Malignant trauma and the invisibility of ritual abuse, Origins of Neo-Nazi and White Supremacist Terms, Neighbors of polygamist cult issue – FLDS
February 12, 2019 § Leave a comment
– Malignant trauma and the invisibility of ritual abuse
– Origins of Neo-Nazi and White Supremacist Terms and Symbols – A Glossary
– Neighbors of polygamist cult issue warning to Minnesota – FLDS
Malignant trauma and the invisibility of ritual abuse
Salter, M. (2019) Malignant trauma and the invisibility of ritual abuse,
Attachment: New Directions in Psychotherapy and Relational Psychoanalysis, 13(1), forthcoming.
This paper draws on psychoanalytic understandings of malignant trauma to explain the invisibility of ritual abuse. Ritual abuse refers to the misuse of rituals in the organized sexual abuse of children (Salter, 2012). Ritual abuse is typically practiced in extended family networks and criminal groups that participate in the production and circulation of child exploitation material (CEM).
Despite claims that ritual abuse is a hoax or a product of false memories, cases of ritual abuse have been substantiated in child sexual assault prosecutions since the 1980s, including major cases in Canada (Steed, 1995), Belgium and England (Kelly, 1998), the United States (Ellzey, 2007) and Wales (Morris, 2011). Invisibility is a consistent theme in the lives of victims and survivors of ritual abuse. While there is now a considerable literature on the therapeutic treatment of ritually abused children and adults (e.g. Badouk Epstein, Schwartz, & Wingfield Schwartz, 2011; Miller, 2012; Schwartz, 2013), ritual abuse is largely unrecognized outside of the trauma and dissociation field as a distinct form of exploitation. International efforts to develop a coordinated response to the ritual abuse of children in the 1990s in countries such as Australia, the UK and USA were halted or reversed in the face of a media-driven backlash (Salter, 2017).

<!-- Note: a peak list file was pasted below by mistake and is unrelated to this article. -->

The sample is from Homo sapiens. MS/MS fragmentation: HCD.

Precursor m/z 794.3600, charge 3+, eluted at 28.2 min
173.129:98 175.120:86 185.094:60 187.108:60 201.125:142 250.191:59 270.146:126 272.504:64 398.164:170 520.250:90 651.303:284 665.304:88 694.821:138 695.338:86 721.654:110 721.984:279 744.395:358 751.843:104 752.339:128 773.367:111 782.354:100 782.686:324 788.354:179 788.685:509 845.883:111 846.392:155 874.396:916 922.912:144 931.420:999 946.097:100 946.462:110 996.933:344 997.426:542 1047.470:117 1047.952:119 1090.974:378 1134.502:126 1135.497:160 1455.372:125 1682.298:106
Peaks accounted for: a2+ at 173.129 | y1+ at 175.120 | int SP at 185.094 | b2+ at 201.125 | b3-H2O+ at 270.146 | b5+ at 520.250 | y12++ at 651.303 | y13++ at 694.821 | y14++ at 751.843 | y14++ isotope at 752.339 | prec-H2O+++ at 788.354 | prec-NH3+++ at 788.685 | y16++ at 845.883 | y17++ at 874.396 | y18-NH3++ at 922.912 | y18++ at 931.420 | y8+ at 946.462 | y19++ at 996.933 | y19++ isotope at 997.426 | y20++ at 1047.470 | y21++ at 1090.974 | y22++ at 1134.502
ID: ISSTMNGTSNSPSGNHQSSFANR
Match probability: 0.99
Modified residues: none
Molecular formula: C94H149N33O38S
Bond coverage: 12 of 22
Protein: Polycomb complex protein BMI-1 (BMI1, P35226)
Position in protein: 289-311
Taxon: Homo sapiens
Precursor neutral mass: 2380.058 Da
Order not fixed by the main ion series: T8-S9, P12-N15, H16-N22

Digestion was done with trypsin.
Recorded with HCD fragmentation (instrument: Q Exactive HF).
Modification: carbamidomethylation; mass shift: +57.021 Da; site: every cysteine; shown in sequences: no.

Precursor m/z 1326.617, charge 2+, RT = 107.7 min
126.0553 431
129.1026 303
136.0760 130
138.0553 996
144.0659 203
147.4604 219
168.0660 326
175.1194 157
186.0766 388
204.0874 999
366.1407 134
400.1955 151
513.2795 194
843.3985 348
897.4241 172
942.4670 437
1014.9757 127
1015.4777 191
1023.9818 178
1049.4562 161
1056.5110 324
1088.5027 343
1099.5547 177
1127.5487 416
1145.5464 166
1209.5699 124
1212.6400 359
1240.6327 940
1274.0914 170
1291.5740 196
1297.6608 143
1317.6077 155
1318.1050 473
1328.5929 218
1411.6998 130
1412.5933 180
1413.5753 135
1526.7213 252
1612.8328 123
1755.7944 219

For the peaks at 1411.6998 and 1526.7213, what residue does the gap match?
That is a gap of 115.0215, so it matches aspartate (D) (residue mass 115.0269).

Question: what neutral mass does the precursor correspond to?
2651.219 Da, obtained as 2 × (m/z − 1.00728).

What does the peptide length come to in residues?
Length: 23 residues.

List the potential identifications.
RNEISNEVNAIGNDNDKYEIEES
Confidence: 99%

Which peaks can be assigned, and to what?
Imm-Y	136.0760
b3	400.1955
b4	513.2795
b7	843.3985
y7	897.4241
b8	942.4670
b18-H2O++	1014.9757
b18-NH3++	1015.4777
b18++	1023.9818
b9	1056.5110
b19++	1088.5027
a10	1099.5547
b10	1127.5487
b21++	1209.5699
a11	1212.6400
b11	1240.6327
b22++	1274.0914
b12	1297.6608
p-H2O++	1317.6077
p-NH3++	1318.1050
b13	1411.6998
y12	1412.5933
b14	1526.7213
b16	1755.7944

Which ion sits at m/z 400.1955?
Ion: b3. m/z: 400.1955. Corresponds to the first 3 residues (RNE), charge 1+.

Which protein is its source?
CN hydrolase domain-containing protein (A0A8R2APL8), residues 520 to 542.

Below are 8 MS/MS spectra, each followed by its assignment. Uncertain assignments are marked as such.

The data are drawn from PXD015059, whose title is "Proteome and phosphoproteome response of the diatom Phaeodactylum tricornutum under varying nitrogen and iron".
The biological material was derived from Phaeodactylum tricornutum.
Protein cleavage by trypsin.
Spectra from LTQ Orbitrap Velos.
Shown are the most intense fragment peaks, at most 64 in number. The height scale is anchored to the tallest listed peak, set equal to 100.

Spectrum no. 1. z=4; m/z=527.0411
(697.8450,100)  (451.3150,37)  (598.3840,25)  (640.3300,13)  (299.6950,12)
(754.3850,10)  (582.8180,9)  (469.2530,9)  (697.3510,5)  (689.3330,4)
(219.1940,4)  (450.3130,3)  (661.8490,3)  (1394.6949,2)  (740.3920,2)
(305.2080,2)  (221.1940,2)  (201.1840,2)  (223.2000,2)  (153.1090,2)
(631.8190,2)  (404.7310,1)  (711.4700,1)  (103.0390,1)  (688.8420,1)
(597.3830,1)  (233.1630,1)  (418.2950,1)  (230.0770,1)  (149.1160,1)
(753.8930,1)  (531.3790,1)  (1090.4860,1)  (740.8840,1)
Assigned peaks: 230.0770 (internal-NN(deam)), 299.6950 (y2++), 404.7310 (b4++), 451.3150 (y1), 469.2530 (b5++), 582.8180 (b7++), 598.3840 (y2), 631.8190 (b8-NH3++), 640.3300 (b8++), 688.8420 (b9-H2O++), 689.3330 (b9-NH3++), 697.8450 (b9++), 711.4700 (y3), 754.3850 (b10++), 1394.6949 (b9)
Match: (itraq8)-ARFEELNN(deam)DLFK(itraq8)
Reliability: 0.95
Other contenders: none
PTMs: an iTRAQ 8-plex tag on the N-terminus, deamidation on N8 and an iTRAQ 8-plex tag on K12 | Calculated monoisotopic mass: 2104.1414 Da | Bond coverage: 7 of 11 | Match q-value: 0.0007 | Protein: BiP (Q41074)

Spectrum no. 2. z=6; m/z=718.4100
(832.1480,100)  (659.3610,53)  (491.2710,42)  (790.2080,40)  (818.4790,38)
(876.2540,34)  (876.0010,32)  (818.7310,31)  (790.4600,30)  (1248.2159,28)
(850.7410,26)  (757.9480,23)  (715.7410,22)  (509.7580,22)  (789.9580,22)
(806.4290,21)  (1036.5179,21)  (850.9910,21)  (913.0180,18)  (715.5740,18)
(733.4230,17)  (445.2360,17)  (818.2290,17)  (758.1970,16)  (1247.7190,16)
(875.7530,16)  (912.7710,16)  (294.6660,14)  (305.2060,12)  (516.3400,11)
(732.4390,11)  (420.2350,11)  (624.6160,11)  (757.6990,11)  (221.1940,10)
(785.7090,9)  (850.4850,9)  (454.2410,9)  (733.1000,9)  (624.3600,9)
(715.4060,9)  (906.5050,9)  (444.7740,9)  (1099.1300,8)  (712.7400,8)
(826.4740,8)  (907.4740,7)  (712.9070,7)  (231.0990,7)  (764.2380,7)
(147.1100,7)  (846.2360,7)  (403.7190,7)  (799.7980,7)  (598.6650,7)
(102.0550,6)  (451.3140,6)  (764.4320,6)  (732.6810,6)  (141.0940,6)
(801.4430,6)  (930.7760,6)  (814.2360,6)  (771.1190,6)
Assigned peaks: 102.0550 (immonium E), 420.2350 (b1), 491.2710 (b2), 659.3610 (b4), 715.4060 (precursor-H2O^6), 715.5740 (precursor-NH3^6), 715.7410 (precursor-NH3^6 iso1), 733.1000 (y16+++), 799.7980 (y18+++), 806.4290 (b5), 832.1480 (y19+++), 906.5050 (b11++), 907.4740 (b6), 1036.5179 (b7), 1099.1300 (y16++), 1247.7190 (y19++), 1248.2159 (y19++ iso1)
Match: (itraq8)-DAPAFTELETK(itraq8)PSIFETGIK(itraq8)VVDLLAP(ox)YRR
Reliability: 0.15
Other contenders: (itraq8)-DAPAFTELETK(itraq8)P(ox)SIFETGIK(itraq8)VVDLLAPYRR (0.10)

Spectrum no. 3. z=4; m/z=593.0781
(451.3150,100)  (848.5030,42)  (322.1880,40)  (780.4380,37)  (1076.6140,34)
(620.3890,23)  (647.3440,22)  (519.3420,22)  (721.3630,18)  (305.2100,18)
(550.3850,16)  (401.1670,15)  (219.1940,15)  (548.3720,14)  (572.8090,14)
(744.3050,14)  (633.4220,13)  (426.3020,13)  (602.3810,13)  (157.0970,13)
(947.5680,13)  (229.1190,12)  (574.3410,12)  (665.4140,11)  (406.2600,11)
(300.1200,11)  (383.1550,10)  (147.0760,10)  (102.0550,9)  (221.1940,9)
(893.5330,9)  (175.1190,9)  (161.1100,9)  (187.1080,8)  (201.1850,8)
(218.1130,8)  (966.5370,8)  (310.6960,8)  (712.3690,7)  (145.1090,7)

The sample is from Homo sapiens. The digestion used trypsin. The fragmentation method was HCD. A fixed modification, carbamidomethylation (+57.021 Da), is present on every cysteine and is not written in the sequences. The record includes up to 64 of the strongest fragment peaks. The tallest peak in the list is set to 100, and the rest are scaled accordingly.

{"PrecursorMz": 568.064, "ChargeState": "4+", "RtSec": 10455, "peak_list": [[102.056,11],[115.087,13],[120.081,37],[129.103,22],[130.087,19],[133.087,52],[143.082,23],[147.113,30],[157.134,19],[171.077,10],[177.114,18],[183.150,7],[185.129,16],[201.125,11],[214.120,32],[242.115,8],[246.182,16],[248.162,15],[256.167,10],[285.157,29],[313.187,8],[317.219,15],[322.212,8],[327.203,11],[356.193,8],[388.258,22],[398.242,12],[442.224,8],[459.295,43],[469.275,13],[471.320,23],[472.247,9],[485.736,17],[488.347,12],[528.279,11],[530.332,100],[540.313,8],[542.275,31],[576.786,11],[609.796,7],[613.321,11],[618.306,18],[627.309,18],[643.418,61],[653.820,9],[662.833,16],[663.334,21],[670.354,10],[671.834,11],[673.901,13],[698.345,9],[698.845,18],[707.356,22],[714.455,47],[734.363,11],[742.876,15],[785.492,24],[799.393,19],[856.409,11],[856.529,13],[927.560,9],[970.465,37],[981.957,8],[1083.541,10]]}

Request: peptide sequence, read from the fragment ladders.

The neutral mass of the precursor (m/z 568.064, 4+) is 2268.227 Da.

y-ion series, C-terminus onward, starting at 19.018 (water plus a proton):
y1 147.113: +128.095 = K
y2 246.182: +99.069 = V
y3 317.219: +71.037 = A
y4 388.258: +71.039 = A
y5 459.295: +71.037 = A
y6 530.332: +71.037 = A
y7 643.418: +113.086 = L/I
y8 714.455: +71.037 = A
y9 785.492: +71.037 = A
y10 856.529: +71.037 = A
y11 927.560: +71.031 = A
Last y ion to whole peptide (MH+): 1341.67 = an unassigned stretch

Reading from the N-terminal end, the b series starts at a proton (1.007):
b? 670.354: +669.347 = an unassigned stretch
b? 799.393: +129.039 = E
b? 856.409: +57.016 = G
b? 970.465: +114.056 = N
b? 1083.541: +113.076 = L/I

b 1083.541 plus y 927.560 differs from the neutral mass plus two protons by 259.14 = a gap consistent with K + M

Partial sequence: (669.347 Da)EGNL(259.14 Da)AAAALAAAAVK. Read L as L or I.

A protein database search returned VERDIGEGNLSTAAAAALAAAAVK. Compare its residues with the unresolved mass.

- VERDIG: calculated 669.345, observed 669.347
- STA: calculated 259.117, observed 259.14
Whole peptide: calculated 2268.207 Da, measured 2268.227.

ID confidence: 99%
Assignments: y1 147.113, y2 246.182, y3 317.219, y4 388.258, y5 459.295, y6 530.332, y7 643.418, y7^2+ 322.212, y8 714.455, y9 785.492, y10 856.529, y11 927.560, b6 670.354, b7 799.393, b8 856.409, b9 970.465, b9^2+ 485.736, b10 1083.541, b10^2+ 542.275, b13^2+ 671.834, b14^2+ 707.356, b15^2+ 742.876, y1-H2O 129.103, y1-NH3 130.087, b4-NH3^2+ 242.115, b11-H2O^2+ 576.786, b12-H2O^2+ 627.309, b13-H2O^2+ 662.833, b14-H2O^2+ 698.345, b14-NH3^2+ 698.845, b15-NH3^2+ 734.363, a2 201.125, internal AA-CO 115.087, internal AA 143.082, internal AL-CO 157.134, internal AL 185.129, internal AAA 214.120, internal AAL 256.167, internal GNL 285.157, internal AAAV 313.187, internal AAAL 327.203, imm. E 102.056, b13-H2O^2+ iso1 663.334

The invisibility of ritual abuse remains as a doubled trauma for survivors, who endure the effects of past or current abuse amidst the denial of that abuse (Matthew & Barron, 2015), and a vicarious trauma risk for therapists, who treat a profoundly vulnerable and needy client group against a backdrop of professional uncertainty and skepticism (Scott, 1998). This paper uses qualitative data from interviews with ritual abuse survivors and mental health practitioners to argue that the trauma of ritual abuse and its invisibility are co-constitutive. Cultural and familial environments shaped by an infantile dread of human vulnerability are the primary conditions of possibility for ritual abuse, as this dread prompts enactments of traumatized cruelty within contexts with scant capacity to acknowledge or address this form of violence. The mechanisms for the reproduction of ritual abuse are thus submerged within psychosocial structures of normalization, exploitation and dissociation.